Okay and last thing. Each day we did an exercise where we all observed one student in the class performing a pose. We walked around slowly in a circle, closely inspecting form from feet to head (sounds creepy and predatory, I know). But the ability of the instructors to note small imbalances and correct them with just lightly brushing a torso. To be able to recognize imbalance and fix with ease and grace is something I hope to take with me as a provider big time!! That’s all for now! Off to do homework!! Yes, homework…

 

Weekend 2

“I walk down the street.
There is a deep hole in the sidewalk.
I fall in.
I am lost… I am helpless.
It isn’t my fault.
It takes forever to find a way out.

I walk down the same street.
There is a deep hole in the sidewalk.
I pretend I don’t see it.
I fall in again.
I can’t believe I am in the same place.
But, it isn’t my fault.
It still takes me a long time to get out.

I walk down the same street.
There is a deep hole in the sidewalk.
I see it is there.
I still fall in. It’s a habit.
My eyes are open.
I know where I am.
It is my fault. I get out immediately.

I walk down the same street.
There is a deep hole in the sidewalk.
I walk around it.

I walk down another street.”

 

I write this sitting on my couch the Monday evening after weekend training. I feel almost hungover. Muscles that have never been engaged are reminding me they exist every time I transition from seated to standing to take a few steps. The two hour flows that begin each session are arduous in ways that feel very different to previous yoga classes. Each and every post requires multiple muscle engagement. Yoga is in fact far less relaxing and far more athletic than I had previously been practicing. The heat built during these session rivals that of a heated class despite the room being room temperature. And the science behind creating the sequence of a flow makes sense, but there is SO much thought that goes into the whole process. It completely blows my mind that instructors are able to recite a class from memory, now knowing the depths of the structure, coordination, and tactful planning that goes into just a single hour long practice. Artfully ensuring each pose leading up to the peak pose is there for a reason. There is no amount of randomness to a yoga class. Each move serves its purpose and builds towards the peak of the class before again decreasing in energy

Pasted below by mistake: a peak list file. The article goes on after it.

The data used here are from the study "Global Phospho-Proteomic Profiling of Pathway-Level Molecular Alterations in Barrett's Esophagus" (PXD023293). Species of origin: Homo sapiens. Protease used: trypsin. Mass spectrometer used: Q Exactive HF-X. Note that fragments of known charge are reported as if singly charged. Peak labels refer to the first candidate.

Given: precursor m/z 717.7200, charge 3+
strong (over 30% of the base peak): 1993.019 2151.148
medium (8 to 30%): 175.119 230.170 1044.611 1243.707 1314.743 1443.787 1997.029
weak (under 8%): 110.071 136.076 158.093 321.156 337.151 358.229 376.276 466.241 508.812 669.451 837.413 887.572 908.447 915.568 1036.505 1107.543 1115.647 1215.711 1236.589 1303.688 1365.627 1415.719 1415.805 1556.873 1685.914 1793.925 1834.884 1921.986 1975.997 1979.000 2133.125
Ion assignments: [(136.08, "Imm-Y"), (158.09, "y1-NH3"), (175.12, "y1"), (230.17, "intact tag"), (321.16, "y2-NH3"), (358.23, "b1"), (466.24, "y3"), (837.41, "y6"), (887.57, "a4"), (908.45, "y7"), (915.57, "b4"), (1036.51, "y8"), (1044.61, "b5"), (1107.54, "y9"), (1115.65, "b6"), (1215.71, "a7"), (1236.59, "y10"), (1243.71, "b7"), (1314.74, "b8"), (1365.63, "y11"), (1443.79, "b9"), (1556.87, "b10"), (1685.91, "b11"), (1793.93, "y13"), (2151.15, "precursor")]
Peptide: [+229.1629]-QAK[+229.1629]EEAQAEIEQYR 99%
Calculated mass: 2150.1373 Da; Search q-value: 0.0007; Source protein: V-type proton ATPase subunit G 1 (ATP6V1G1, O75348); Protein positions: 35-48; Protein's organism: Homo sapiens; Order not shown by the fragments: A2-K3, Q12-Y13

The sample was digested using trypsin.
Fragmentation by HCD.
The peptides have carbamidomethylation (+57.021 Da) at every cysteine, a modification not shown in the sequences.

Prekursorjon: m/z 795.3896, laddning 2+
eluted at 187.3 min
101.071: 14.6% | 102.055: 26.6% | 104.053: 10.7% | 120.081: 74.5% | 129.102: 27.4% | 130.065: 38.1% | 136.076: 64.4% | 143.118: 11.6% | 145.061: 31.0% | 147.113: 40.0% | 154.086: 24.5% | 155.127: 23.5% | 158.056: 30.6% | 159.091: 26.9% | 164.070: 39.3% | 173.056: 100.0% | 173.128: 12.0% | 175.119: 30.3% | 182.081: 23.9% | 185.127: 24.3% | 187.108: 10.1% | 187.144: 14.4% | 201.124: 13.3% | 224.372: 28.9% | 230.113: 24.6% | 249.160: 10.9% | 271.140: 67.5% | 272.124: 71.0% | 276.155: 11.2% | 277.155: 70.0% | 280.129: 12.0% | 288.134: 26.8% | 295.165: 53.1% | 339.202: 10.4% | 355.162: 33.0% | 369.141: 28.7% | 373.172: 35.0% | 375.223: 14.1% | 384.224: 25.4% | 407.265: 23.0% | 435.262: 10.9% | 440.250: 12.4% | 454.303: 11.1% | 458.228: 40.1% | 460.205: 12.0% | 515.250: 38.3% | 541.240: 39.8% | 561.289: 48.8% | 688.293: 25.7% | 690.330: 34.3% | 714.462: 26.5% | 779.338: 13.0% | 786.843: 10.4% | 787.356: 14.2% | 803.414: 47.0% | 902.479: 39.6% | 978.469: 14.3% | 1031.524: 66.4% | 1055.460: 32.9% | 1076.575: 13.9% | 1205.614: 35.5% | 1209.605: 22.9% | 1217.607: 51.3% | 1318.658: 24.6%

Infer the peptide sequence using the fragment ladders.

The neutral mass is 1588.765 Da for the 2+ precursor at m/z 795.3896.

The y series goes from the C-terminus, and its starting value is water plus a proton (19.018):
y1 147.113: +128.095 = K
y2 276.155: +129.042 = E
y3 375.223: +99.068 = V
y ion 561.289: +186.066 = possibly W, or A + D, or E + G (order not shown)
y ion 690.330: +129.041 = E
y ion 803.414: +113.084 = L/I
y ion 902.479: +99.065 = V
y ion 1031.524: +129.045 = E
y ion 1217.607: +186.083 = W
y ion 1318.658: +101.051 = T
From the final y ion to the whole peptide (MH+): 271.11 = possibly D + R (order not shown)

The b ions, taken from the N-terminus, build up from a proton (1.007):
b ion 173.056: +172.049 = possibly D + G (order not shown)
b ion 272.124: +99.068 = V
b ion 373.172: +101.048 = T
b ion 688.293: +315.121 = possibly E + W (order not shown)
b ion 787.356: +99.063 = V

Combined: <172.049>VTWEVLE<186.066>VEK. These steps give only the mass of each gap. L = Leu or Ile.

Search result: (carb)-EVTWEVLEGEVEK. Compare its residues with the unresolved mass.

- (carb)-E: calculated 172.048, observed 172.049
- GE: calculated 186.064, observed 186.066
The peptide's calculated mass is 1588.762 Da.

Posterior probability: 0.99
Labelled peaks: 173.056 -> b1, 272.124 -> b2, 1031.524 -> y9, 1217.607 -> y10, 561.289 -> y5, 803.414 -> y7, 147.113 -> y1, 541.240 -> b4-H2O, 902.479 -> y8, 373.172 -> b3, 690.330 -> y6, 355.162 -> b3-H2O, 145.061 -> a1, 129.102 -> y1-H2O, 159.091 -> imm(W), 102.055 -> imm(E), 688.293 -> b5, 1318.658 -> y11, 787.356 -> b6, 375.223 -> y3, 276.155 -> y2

We spent a bit of time discussing habits and un-breaking them, specifically drawing from the teachings of the sutras as a springboard for this topic. In that it isn’t a simple linear relationship of breaking bad habits (see poem above). It’s active and mindful work, paying attention to what the poor form of bad habit is, and time, time, time to finally conquer it. Progress isn’t linear, baby. Not in a physical yoga practice (i.e. dumping entirely into my contracted side in triangle pose), nor in a spiritual journey or emotional journey.

This whole process seems to be about relieving and releasing the congestion in not only the poses but also the mind. I am so constantly hyper-focused on what’s next. How can I better myself? What is my background lacking? What specialty will best serve me and my future patients to help the most? But instead when these moments arise, focusing EN.TIRE.LY on the breath. To slow it way down, focus on what’s in front of you, rather than being unraveled by what hasn’t yet happened.